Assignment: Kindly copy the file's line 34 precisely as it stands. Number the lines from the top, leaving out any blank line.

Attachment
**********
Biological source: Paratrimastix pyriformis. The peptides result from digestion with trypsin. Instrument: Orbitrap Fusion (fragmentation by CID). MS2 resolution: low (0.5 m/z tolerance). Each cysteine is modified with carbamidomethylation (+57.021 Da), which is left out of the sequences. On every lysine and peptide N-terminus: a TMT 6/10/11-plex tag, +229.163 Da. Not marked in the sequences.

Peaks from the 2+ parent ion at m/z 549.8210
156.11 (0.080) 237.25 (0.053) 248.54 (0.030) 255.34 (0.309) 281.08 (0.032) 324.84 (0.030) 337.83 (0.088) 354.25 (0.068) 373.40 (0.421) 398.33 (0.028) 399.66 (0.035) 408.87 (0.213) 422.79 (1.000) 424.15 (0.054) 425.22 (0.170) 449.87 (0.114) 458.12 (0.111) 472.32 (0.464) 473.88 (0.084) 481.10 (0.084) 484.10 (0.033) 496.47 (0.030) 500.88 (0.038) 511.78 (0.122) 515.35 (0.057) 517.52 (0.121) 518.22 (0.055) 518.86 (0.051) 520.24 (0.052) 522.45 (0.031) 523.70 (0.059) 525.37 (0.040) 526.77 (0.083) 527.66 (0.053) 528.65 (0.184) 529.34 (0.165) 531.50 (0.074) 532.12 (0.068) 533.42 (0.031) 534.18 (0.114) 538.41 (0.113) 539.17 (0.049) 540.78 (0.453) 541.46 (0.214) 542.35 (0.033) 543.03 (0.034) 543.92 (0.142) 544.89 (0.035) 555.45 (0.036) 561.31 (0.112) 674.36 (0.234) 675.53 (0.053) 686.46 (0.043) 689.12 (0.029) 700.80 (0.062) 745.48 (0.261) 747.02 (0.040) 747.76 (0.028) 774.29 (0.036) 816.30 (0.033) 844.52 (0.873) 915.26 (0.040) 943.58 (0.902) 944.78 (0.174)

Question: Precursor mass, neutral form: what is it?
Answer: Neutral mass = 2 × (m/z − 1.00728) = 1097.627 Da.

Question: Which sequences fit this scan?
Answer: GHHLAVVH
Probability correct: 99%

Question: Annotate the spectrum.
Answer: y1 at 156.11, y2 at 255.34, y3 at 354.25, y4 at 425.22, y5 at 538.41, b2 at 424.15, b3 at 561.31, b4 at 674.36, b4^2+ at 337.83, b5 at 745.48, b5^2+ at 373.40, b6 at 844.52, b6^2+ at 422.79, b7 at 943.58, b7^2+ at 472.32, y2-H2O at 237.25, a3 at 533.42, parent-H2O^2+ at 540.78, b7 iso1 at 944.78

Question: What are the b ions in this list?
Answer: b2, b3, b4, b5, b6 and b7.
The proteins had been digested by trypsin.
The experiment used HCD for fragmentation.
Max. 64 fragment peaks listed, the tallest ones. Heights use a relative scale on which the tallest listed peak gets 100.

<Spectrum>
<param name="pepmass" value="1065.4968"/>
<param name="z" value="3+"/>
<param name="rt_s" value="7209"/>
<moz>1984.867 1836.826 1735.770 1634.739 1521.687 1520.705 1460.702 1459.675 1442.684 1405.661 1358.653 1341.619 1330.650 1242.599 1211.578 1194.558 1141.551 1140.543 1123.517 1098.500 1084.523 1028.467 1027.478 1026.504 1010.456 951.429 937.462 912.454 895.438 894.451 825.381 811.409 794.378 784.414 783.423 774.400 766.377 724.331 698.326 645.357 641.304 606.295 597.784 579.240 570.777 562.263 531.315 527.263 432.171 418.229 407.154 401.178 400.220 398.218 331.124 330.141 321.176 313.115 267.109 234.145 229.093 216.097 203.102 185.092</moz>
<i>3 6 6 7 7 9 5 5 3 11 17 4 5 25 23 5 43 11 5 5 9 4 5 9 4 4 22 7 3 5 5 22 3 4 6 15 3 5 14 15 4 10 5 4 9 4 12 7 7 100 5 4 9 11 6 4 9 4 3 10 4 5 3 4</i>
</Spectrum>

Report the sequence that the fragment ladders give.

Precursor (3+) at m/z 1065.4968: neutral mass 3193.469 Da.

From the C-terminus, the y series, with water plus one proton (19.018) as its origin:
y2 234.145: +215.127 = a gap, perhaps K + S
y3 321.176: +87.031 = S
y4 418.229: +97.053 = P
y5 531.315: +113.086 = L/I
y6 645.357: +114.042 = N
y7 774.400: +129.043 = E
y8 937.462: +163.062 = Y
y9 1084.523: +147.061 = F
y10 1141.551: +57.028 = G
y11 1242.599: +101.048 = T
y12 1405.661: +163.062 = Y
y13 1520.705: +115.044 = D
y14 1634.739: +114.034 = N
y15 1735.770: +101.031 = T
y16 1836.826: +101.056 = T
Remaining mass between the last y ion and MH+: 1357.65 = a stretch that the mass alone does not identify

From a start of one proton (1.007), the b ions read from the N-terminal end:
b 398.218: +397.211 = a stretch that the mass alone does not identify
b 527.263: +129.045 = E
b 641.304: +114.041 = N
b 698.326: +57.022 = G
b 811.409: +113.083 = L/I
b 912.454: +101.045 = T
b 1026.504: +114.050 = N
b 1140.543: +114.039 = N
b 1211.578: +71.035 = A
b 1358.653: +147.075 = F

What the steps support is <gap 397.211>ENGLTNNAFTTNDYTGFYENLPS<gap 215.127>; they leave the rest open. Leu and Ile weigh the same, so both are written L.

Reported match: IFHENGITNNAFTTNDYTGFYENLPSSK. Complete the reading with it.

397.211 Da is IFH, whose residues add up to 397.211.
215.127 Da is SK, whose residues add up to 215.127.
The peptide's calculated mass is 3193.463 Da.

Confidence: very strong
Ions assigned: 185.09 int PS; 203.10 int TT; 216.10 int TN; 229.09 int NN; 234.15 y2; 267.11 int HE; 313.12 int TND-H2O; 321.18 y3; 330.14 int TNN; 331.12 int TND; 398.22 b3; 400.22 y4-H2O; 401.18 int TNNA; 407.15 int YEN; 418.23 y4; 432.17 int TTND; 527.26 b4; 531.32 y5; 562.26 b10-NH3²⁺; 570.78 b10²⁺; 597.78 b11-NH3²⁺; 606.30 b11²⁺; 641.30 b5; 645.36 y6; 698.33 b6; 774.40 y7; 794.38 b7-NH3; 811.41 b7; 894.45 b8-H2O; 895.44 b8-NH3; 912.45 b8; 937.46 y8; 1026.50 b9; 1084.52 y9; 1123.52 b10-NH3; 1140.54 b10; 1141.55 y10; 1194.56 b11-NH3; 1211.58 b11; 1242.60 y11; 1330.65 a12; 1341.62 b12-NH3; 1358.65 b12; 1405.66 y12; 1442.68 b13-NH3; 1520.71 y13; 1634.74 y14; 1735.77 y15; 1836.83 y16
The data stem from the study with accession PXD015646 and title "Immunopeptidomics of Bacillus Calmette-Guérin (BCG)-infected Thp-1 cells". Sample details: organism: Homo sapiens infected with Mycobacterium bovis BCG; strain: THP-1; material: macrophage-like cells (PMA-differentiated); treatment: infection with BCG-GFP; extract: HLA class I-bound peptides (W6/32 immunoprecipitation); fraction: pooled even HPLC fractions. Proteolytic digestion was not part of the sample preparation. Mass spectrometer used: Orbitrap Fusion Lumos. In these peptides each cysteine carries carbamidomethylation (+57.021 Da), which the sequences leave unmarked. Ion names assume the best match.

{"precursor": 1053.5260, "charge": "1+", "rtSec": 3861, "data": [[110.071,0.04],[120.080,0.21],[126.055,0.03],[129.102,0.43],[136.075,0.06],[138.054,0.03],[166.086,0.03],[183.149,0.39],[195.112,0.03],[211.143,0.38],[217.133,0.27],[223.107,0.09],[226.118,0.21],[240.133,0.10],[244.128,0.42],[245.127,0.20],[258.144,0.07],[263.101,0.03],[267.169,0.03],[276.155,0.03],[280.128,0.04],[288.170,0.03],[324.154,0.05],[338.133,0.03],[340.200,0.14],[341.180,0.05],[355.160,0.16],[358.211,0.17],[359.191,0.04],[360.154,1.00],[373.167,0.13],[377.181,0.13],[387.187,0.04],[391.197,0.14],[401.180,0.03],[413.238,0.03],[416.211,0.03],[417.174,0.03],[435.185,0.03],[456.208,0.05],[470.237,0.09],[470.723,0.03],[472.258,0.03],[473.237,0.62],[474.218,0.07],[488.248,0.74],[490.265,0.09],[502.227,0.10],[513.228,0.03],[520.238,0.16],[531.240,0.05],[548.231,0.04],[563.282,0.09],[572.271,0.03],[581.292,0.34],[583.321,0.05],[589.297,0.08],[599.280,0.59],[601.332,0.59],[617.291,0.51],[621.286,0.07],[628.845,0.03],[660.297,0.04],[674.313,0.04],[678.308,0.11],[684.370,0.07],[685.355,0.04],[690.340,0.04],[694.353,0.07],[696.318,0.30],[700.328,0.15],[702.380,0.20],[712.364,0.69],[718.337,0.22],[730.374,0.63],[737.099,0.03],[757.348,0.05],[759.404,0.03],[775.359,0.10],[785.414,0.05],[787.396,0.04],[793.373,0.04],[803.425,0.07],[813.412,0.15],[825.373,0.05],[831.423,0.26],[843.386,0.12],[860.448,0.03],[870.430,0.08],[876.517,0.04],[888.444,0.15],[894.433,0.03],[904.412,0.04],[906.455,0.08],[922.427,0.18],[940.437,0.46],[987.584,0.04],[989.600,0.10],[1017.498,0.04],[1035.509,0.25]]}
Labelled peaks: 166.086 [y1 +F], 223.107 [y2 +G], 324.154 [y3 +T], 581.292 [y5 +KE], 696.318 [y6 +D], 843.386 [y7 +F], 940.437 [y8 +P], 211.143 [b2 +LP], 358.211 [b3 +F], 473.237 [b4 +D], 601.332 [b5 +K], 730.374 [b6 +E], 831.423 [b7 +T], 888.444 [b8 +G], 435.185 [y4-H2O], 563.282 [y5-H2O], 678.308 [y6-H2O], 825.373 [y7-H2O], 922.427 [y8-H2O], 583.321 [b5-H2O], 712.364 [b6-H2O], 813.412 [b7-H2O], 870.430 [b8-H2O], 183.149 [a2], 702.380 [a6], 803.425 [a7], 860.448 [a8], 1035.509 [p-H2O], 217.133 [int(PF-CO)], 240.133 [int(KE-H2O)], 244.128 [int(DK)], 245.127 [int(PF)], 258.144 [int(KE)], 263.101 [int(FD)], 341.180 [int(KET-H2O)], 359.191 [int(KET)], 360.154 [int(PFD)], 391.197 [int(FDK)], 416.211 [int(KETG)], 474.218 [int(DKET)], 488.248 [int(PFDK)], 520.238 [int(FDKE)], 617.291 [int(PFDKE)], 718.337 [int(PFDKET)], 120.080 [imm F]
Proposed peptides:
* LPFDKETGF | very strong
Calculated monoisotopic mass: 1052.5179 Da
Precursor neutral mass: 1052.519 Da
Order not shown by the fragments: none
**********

y10 1141.551: +57.028 = G